Casting Ejyafjallajökull: The Motion Picture
Hollywood, it seems, is about to catch a severe case of volcano fever. With the news dominated by stories of international travelers who've been stranded by a commercial airline system brought to its knees by ash-spewing Icelandic death-chimney Ejyafjallajökull (pronounced "Steve," oddly) and by incredible images of the apocalyptic cloud blanketing European airspace, development executives are scrambling to get the first volcano project into the pipeline. After the jump, we offer our always-helpful suggestions to harried casting directors who face this imposing task.
The Ash Cloud
After Liam Neeson's commanding, Kraken-releasing turn as Zeus in Clash of the Titans, we can think of no other actor whose bearded visage would look more imposing projected into the ashy cloak Ejyafjallajökull belched forth to remind a cocky, environmentally ambivalent human race who really controls this planet. Should Neeson be unavailable or not interested in taking his brand in this direction, Ralph Fiennes would make a fine back-up plan, as he has extensive cinematic experience having his face CGI-blended into swirling, death-bringing clouds in the Harry Potter movies.
Ejyafjallajökull (voiceover only)
James Earl Jones, for decades Hollywood's go-to guy for voice-of-God work, would be the obvious choice here, but given the volcano's Icelandic heritage, he'd be a poor fit for the project. And so, this scene would surely unfold in a studio casting office:
"Who's Iceland-y enough to get this done? And don't say Bjork, she's maybe a weird little lava pixie, not a volcano. A volcano's gotta have a dong. A giant magma-gushing dong."
"How about Stellan Skarsgård? What's he?"
"I dunno, but I think he's got one of those funny marks over a letter in his name. That feels right."
"Bingo. Close enough."
"I'm not even sure Iceland's not, like, inside Sweden. If we're getting technical."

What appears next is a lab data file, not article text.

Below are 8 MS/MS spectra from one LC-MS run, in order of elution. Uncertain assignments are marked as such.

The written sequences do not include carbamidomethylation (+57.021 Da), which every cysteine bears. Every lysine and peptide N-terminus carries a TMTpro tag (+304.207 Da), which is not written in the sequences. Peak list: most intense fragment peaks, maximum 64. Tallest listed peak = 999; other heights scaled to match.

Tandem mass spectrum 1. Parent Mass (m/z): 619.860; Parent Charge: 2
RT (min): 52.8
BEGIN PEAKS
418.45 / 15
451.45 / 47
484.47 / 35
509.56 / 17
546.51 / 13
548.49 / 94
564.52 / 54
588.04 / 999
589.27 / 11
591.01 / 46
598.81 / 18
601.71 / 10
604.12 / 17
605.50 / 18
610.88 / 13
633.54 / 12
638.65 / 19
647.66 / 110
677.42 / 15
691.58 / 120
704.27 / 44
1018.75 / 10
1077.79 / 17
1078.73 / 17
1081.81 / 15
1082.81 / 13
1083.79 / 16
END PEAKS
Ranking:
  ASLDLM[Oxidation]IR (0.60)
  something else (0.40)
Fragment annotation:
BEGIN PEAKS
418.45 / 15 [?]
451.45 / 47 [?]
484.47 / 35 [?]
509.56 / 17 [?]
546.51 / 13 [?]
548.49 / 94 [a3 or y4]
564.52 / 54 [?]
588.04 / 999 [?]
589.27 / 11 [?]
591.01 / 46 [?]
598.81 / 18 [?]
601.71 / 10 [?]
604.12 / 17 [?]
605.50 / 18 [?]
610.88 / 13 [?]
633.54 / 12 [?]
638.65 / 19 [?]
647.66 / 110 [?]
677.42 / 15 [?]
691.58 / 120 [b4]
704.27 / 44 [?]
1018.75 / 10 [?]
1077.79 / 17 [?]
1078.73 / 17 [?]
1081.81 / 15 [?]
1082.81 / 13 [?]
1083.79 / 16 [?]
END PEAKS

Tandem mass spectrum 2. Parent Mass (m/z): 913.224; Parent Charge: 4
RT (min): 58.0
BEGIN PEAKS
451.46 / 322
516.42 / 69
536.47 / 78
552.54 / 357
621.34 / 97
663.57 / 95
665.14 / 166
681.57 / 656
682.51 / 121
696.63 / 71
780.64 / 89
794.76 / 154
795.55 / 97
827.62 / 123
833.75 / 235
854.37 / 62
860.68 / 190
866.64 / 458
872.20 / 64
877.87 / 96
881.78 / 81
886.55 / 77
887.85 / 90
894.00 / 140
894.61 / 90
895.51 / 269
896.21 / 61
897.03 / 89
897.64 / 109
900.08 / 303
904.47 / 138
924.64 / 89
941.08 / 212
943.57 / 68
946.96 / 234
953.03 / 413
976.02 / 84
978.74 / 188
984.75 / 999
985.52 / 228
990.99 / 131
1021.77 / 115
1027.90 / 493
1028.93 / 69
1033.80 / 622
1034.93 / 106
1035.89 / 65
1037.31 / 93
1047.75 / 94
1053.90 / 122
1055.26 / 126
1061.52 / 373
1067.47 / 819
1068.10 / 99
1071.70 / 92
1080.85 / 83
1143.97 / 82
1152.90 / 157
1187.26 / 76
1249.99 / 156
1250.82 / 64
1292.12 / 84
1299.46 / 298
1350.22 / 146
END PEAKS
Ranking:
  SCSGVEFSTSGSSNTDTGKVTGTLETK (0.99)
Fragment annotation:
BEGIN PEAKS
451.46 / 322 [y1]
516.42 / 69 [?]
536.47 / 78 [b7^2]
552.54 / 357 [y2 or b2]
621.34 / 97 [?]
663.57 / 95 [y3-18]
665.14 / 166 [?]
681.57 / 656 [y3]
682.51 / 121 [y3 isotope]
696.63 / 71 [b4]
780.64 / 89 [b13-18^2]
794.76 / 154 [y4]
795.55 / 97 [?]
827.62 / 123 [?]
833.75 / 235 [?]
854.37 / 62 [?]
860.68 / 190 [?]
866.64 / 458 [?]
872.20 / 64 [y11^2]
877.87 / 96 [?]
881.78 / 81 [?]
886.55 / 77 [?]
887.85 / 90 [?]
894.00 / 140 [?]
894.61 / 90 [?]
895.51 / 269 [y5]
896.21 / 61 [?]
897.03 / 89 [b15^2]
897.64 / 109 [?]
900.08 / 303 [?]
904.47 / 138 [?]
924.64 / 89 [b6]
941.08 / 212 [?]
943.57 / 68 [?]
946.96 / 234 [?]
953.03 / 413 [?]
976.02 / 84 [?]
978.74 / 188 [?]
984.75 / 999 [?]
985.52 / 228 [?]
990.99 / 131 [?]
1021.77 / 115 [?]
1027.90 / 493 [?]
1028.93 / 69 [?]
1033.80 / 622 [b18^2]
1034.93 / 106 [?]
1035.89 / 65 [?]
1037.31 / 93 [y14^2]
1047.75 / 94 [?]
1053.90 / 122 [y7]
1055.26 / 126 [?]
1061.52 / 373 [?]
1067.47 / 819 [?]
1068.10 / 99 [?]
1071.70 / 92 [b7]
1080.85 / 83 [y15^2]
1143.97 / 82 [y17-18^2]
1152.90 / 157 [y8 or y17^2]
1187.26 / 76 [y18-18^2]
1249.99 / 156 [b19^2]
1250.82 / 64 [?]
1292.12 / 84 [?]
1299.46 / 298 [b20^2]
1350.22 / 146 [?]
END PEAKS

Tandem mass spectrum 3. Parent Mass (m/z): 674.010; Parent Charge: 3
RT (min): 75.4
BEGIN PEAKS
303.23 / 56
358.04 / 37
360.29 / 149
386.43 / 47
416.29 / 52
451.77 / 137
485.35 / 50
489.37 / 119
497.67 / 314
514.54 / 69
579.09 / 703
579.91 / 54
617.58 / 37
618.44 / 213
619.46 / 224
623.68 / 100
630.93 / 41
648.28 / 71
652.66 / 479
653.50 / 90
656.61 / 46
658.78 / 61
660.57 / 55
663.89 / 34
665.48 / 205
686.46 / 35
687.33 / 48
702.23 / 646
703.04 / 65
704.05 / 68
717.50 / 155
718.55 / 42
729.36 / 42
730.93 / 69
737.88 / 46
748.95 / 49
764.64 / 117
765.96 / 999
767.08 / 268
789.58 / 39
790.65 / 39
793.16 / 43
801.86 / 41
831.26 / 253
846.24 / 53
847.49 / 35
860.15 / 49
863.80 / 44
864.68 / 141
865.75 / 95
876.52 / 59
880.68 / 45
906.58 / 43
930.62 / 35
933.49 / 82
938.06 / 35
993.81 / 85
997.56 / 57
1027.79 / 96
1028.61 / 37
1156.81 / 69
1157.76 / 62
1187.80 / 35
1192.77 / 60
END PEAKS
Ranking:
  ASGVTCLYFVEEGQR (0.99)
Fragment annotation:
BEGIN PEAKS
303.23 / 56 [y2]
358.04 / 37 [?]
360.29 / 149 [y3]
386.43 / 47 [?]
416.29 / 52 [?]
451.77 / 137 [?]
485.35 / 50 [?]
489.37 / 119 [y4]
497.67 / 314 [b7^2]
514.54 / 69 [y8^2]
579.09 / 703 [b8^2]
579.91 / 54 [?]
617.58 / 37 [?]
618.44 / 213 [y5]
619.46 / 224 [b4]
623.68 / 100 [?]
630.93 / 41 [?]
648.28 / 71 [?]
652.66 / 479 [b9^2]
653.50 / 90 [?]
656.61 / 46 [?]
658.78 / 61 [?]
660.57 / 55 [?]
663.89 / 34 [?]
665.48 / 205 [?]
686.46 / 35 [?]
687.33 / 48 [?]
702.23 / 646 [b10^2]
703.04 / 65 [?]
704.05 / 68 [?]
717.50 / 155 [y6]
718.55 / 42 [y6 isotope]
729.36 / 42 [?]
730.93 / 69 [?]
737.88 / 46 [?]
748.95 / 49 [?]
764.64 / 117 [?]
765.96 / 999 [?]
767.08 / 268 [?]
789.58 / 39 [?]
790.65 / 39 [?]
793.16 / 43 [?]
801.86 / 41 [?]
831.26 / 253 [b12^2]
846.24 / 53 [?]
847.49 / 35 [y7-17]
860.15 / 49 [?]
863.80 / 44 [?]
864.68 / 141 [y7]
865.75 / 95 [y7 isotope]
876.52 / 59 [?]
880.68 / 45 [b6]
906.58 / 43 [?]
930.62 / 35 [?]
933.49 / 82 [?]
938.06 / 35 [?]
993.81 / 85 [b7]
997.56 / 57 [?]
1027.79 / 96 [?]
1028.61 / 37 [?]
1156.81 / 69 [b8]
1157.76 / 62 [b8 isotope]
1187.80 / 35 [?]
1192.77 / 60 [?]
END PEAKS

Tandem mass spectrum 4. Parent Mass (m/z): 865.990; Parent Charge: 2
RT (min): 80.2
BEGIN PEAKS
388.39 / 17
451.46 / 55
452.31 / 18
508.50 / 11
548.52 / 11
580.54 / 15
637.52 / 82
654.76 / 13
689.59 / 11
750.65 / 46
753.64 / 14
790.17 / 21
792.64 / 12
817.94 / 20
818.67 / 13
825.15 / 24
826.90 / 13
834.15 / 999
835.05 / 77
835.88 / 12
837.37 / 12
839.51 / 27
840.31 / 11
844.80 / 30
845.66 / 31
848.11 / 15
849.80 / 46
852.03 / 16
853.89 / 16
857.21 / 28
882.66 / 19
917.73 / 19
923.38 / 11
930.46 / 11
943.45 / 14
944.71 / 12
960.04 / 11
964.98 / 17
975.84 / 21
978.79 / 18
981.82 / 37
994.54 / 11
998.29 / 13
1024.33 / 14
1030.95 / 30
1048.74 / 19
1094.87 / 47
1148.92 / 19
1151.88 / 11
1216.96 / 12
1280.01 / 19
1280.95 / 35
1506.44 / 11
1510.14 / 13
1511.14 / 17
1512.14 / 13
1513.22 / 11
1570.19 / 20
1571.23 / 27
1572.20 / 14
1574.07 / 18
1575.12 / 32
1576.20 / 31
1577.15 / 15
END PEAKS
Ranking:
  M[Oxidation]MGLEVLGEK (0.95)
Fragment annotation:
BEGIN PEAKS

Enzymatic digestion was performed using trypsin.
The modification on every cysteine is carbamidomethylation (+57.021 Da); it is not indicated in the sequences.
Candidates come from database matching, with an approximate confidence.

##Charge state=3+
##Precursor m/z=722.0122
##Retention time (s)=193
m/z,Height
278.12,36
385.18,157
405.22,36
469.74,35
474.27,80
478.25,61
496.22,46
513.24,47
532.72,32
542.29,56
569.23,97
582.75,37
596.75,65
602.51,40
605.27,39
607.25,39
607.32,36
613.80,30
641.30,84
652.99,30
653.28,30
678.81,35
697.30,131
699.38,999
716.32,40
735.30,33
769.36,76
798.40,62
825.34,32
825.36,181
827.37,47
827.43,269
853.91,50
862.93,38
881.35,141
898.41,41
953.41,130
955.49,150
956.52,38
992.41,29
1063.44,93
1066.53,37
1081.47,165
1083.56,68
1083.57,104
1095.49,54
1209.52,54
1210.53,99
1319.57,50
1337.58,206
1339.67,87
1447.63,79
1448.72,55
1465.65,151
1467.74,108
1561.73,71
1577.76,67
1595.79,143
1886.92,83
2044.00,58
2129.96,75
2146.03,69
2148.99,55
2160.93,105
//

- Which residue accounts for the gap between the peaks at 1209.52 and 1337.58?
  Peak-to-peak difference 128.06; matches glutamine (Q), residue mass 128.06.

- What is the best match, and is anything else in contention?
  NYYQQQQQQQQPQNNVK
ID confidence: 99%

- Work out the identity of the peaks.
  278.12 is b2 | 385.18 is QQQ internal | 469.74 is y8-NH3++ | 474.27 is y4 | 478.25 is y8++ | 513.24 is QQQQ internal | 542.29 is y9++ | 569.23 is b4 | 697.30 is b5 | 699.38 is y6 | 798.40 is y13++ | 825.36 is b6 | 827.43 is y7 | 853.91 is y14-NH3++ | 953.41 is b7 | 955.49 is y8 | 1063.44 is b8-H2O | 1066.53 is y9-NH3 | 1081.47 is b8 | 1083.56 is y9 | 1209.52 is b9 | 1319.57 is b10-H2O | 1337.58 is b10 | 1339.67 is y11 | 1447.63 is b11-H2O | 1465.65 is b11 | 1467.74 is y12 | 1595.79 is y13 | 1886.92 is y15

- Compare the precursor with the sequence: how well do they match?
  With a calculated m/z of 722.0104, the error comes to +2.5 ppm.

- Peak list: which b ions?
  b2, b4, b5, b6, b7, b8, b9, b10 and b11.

"Put a call in. And let's get Peter Stormare on hold in case Neeson's agent bends us over and we can't meet Stevie Scotchgard's quote."
"Good as done."
Vince D'Abruzzese, stranded American traveler abroad
We'd go out first to Adrien Brody as Vince, the fast-talking, type-A New York businessman desperate to get back to JFK at all costs to close a huge deal. (Borderline nonsensical plot details about why he needs to be physically present in NY will be glossed over.) After failing to browbeat a helpless ticket agent into somehow getting him through the indefinite European no-fly order, Vince meets a grounded, hard-boozing private jet pilot (Tom Berenger, with a possible upgrade to Nick Nolte) he quickly offers an astronomical bribe to fly him out underneath the ash cloud.
Charles Donnington, stranded British traveler in America
As we watch Vince attempt to scheme his way back Stateside, we'll cut back and forth to Charles, his polite British foil who's trying -- strictly by the rules -- to return to his London home to experience the birth of his first child. No one could bring the well-mannered, tender relatability required of the role but Colin Firth*, whose heart you can almost hear breaking as he impotently Skype-chats on his PowerBook with his wife (Kelly Macdonald when Carey Mulligan proves way too busy/expensive) from her maternity ward bed.
*Or Michael Sheen. Or Chiwetel Ejiofor.
Two Volcanologists Who Are Killed In The Initial Eruption Because They Ventured Too Close To The Mouth To Witness This Once In A Lifetime Event And Were Unable To Outrun A Giant Fireball In Slow-Motion
Guy Pearce and Zach Galifianakis in poignant, unbilled cold-opening cameos.
Special Director Bonus Section!
Roland Emmerich. (The cloud blots out the sun, precipitating a worldwide chain-reaction of epic natural disasters.)